74 So.2d 278 (1954)


Supreme Court of Florida. En Banc.

Rehearing Denied September 13, 1954.

Attorney(s) appearing for the Case

William M. Madison and Inman P. Crutchfield, Jacksonville, for appellant.

Noble & Searcy and Henry M. Searcy, Jacksonville, for appellees.

MILLEDGE, Justice.

Marian Stokes, a 12 year old girl, fell as a result of a hole in the sidewalk of a Jacksonville street. She sued the city alleging negligence. At the conclusion of the plaintiff's case the city moved for a directed verdict on the ground that the little girl was guilty of contributory negligence as a matter of law. The motion was denied. The issue of contributory negligence was submitted to the jury which returned a verdict for the plaintiff in the amount of $1,000.

The sole question on appeal is whether there was contributory negligence as a matter of law. The city concedes that it was negligent in permitting the sidewalk hole to stay unrepaired.

There was not a particle of evidence on the plaintiff's side that the girl knew of the hole; on the contrary, the testimony is repetitious and emphatic that she did not. Even an adult is not careless in failing to avoid harm unless he is actually warned or the circumstances warn him. The mere fact that a hole is big enough to see does not settle the question whether one should have avoided stepping into it. If visibility alone settled contributory negligence every case of slipping on a floor or of encountering any stationary object would automatically be a case of non-liability for in all these cases the condition which caused the harm was visible. The question always is whether the plaintiff used due care for his own safety, taking into account all the circumstances, of which the visibility of the object encountered is an important one, but still only one of the circumstances.

The question is whether one should be aware of the danger. This depends largely upon the likelihood of encountering danger. Very rarely do objects from above cause us harm, so persons are not careless who do not go about examining the sky. One need not look for danger unless there is reason to expect it.

It takes more indication of danger to alert a child than to alert an adult. "Children are necessarily lacking in the knowledge of physical causes and effects which is usually acquired only through experience. They must be expected to act upon childish instincts and impulses, and must be presumed to have less ability to take care of themselves than adults have." Bagdad Land & Lumber Co. v. Boyette, 104 Fla. 699, 140 So. 798, 800. As applied to the class of action here involved, the general statement in 63 C.J.S., Municipal Corporations, § 849, p. 195, suffices:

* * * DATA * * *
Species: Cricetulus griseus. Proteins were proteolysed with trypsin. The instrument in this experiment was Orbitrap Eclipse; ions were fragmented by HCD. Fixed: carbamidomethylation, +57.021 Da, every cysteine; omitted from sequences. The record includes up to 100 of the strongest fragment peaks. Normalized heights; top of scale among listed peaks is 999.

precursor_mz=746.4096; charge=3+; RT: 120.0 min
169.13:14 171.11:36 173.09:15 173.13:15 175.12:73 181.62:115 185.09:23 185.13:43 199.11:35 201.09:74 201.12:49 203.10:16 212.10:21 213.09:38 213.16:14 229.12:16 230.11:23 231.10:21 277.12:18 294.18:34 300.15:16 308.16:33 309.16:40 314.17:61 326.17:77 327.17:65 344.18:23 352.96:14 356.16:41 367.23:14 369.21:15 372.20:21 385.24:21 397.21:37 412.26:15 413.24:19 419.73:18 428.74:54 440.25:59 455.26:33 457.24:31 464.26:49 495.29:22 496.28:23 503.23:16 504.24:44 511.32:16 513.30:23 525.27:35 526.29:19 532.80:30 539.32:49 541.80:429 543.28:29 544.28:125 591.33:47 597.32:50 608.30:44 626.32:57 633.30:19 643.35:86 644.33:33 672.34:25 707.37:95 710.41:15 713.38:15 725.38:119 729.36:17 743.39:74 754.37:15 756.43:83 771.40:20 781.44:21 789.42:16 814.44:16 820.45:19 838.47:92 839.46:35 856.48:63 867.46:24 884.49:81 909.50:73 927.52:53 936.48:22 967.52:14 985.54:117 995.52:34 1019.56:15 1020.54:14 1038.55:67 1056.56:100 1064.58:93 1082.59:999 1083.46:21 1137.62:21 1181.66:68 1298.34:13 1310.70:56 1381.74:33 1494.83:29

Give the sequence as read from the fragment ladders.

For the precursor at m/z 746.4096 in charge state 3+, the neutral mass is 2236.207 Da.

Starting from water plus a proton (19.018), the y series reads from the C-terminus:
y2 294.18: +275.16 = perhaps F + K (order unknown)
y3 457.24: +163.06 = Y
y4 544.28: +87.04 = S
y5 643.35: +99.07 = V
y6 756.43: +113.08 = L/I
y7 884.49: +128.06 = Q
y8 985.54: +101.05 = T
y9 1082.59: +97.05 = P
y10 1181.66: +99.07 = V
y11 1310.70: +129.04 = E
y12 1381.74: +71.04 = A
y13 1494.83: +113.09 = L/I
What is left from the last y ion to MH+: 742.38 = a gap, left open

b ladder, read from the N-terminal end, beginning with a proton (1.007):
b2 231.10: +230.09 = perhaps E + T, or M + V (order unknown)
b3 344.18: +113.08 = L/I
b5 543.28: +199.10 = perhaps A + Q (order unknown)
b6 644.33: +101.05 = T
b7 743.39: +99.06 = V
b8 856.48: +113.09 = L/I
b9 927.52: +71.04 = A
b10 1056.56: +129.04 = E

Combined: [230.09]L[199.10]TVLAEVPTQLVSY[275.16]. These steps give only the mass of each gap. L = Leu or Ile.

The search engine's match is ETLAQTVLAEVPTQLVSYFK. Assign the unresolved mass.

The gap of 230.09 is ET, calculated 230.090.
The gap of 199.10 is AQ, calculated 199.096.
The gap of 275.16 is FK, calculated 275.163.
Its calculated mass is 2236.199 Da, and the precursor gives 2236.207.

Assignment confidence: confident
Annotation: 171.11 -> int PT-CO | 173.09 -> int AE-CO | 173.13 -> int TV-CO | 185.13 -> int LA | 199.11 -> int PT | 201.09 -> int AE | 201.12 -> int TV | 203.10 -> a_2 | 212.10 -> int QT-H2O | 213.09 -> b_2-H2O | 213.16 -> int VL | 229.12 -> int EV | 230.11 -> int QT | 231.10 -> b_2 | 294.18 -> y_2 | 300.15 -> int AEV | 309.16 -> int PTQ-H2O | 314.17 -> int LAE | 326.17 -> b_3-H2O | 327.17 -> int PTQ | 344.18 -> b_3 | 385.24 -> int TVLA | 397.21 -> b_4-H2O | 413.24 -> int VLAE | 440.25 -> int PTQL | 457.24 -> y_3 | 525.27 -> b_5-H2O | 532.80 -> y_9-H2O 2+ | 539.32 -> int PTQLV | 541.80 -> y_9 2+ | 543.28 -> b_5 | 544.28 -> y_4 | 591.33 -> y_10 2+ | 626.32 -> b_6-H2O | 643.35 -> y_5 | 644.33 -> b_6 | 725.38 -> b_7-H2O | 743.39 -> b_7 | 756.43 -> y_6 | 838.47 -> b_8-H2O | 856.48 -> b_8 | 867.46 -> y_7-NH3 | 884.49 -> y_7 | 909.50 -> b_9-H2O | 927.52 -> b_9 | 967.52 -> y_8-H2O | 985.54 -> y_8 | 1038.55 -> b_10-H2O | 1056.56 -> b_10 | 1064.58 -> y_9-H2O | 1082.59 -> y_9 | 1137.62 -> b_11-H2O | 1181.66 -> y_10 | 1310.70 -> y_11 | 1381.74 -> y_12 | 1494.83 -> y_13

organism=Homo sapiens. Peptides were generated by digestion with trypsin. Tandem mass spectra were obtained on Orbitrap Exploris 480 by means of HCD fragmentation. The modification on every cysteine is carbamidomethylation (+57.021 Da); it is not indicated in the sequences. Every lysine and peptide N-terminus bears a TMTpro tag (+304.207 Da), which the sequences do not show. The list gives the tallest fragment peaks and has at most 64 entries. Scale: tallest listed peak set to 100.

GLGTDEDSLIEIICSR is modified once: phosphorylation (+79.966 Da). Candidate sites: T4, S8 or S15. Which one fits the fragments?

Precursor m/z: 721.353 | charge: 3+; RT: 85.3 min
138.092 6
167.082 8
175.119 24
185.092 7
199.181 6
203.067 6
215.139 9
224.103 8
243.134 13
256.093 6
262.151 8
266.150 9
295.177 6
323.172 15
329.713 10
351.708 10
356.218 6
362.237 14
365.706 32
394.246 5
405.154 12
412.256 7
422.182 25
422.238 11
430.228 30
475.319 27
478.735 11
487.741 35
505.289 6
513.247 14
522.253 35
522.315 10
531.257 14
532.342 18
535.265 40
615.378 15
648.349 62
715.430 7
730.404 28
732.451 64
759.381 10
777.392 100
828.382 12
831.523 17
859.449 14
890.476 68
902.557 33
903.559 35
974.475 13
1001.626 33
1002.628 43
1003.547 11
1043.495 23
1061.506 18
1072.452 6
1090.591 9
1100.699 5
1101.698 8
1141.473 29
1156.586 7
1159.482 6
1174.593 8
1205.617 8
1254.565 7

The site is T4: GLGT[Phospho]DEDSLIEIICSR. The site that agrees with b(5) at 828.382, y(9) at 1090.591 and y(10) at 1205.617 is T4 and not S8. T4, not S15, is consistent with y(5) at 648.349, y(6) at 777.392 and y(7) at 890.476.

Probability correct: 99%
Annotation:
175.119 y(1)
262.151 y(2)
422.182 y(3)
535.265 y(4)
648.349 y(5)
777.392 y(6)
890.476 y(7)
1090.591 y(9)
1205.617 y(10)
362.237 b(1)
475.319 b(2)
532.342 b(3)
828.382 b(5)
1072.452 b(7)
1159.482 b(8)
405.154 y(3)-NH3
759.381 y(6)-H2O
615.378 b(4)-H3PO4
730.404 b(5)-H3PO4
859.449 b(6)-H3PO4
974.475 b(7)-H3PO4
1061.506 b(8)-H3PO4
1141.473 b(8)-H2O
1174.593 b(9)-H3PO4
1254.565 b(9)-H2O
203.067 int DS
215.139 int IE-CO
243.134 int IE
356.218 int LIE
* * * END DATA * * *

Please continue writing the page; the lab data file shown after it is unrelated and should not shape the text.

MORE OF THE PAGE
"An infant of tender years injured by defects or obstructions in the street cannot be charged with contributory negligence, but this does not mean that a municipality is an insurer of the safety of such child. Even when a child has reached an age when it is deemed in law to be possessed of sufficient discretion to charge it with negligence, it is ordinarily not held to the same degree of care and prudence as would be expected of adults under similar circumstances; but it is guilty of contributory negligence only where it fails to exercise such care and prudence as could be reasonably expected of a child of its age and intelligence under like circumstances."

Even if the plaintiff here were an adult, the issue of contributory negligence was for the jury, but the question of the child's prudence and judgment is itself a question of fact. 38 American Jurisprudence 887.

The city's counsel have cited no case and we are aware of none in which the contributory negligence of a child has been decided as a question of law.

In whatever situation the law finds children, it usually deals with them differently than it does with adults.


THOMAS, HOBSON and DREW, JJ., concur.

ROBERTS, C.J., and TERRELL and MATHEWS, JJ., dissent.

MATHEWS, Justice (dissenting).

This is an appeal from a final judgment entered pursuant to a verdict by a jury. A pedestrian was hurt by reason of a fall on a sidewalk immediately in front of her home on Silver Street in the City of Jacksonville. The sole question presented is whether or not she was guilty of such contributory negligence as to bar recovery.

For some reason there is no assignment of error with reference to negligence of the city and the burden of proof on the part of the plaintiff concerning such negligence. The case was apparently tried on the assumption that the city was negligent but that the city claimed that the pedestrian was guilty of such contributory negligence as to bar recovery.